Dr. Marshall explained that some fruits and vegetables tend to have higher pesticide levels than others. The highest levels are often found in strawberries, bell peppers, spinach, cherries, peaches, cantaloupe, celery, apples, apricots, green beans and cucumbers. Produce on this list is the best place to spend extra on organic products.

Fruit and vegetables that tend to have the lowest levels of pesticide include pineapple, plantains, mangos, bananas, plums, kiwi, blueberries, grapefruit, avocados, cauliflower, Brussels sprouts, asparagus, broccoli, onions and cabbage.

Some contaminants, such as mercury, become more concentrated as they move up the food chain, a process called biomagnification. For instance, when mercury escapes from industrial processes into wastewater, it ends up in our lakes where it is taken up by algae. The contaminated algae and other small organisms that eat algae are then eaten by small fish. Larger fish then eat the small fish. The larger fish are then eaten by people. By eating the larger fish, we are consuming all the mercury from the algae, the small fish and the larger fish, and it has become more concentrated at each step up the food chain. Certain fish that are large and live a long time – such as marlin, shark, swordfish and certain species of tuna – have higher mercury content than other fish.

The things you use and the air you breathe

Consumer products can also affect our environmental health. Products that we use to store and cook food and drinks, to make toys and furniture and build homes and vehicles often contain plastic. Some plastics contain harmful additives such as bisphenol A (BPA) and phthalates that may leach from products such as baby bottles, food can linings, toys, bibs and teething rings. Other toxic substances that can leach from some types of plastic include cadmium and lead.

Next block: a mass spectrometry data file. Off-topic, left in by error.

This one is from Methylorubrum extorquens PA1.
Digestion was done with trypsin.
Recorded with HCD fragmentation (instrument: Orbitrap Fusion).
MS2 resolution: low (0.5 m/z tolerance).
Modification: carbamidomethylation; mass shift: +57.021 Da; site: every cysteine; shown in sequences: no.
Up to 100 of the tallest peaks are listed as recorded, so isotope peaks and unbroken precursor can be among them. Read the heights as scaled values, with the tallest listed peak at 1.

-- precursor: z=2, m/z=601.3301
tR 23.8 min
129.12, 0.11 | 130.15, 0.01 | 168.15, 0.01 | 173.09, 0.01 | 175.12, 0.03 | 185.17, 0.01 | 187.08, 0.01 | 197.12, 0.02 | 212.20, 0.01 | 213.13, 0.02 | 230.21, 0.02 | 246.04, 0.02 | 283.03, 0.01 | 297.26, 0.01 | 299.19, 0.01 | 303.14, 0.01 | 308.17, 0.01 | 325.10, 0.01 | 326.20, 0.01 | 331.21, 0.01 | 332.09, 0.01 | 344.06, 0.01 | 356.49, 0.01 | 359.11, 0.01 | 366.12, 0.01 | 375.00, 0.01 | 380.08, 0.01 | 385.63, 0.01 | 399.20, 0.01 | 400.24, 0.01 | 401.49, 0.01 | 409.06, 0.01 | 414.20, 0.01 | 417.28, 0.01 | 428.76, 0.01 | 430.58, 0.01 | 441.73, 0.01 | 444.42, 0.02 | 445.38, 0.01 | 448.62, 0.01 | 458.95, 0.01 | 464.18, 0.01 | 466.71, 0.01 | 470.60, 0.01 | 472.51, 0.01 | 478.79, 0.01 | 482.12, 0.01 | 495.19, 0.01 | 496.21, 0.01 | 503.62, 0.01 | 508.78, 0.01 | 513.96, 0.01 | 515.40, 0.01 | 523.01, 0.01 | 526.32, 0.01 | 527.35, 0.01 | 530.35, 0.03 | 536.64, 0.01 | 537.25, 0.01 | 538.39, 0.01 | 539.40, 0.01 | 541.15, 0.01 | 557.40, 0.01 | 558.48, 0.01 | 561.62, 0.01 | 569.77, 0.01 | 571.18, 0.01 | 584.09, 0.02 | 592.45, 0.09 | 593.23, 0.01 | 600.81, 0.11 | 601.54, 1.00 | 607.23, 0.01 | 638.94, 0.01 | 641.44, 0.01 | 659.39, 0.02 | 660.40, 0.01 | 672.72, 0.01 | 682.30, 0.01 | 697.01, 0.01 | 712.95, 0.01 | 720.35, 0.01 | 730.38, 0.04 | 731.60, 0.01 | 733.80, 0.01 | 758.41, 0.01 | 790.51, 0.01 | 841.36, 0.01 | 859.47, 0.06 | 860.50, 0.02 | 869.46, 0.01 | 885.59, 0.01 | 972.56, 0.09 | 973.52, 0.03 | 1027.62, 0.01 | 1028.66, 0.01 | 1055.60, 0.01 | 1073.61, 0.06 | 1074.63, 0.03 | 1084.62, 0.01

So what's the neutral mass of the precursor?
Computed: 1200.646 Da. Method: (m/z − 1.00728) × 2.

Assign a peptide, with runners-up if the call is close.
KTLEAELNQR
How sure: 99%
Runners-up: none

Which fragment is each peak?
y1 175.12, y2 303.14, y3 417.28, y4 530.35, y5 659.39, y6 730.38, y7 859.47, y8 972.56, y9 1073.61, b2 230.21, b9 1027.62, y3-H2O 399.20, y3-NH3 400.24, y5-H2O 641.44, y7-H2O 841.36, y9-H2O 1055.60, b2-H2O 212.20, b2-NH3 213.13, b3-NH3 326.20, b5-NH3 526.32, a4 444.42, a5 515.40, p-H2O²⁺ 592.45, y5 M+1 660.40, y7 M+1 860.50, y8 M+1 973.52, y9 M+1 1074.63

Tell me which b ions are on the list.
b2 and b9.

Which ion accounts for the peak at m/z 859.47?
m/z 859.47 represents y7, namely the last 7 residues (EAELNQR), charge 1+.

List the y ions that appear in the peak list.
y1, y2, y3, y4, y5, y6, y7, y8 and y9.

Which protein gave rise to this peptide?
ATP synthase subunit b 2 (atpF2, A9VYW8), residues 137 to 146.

Personal care and cleaning products can be a source of inhaled irritants and toxins, Dr. Bested said. Ingredients in perfumes and scented products have been linked to asthma symptoms, and sometimes appear on lists of hazardous or toxic chemicals.

Other air pollutants that may be found in homes include cigarette smoke, moulds, carbon monoxide from an attached garage, paint and solvent fumes, combustion gases from wood-burning stoves and fireplaces, and chemicals used in building materials and home furnishings,

Going outdoors for a breath of fresh air isn’t always a solution. Industrial processes and transportation result in emissions of smog-producing pollutants such as particulates, ozone, sulfur dioxide and nitrogen dioxide.

People who have the highest health risks related to air pollution include those with respiratory or heart conditions, elderly people, those who do sports or strenuous activities outdoors, and children.

Improving your own environment

We can’t control all of the elements of our environment, but there are some practical steps that can be taken to improve environmental health, Dr. Bested said.

  • avoid pesticides by eating organic when possible
  • reduce mercury exposure by following fish consumption advisories
  • use glass or ceramic containers, not plastic, to store and heat food
  • use glass baby bottles instead of plastic to avoid bisphenol A exposure
  • if your home’s pipes or the connector pipes to the municipal water supply are old and may contain lead, run the tap until the water is cold to avoid drinking lead-contaminated water that has been standing in the pipes
  • consider using a water filter
  • use fewer or no scented products
  • adjust outdoor activities according to Environment Canada’s Air Quality Health Index
  • keep your home well ventilated
  • fix water leaks promptly and use a dehumidifier as needed to avoid dampness and mould growth
  • reduce use of cleaning products with chemical hazard warning labels
  • use a carbon monoxide detector
  • avoid off-gassing new carpets, furniture and building materials

These steps help to keep intake of toxins to a minimum by reducing exposure to harmful or potentially harmful chemicals, by diluting their concentration in air, water or food, and by substituting safer alternatives.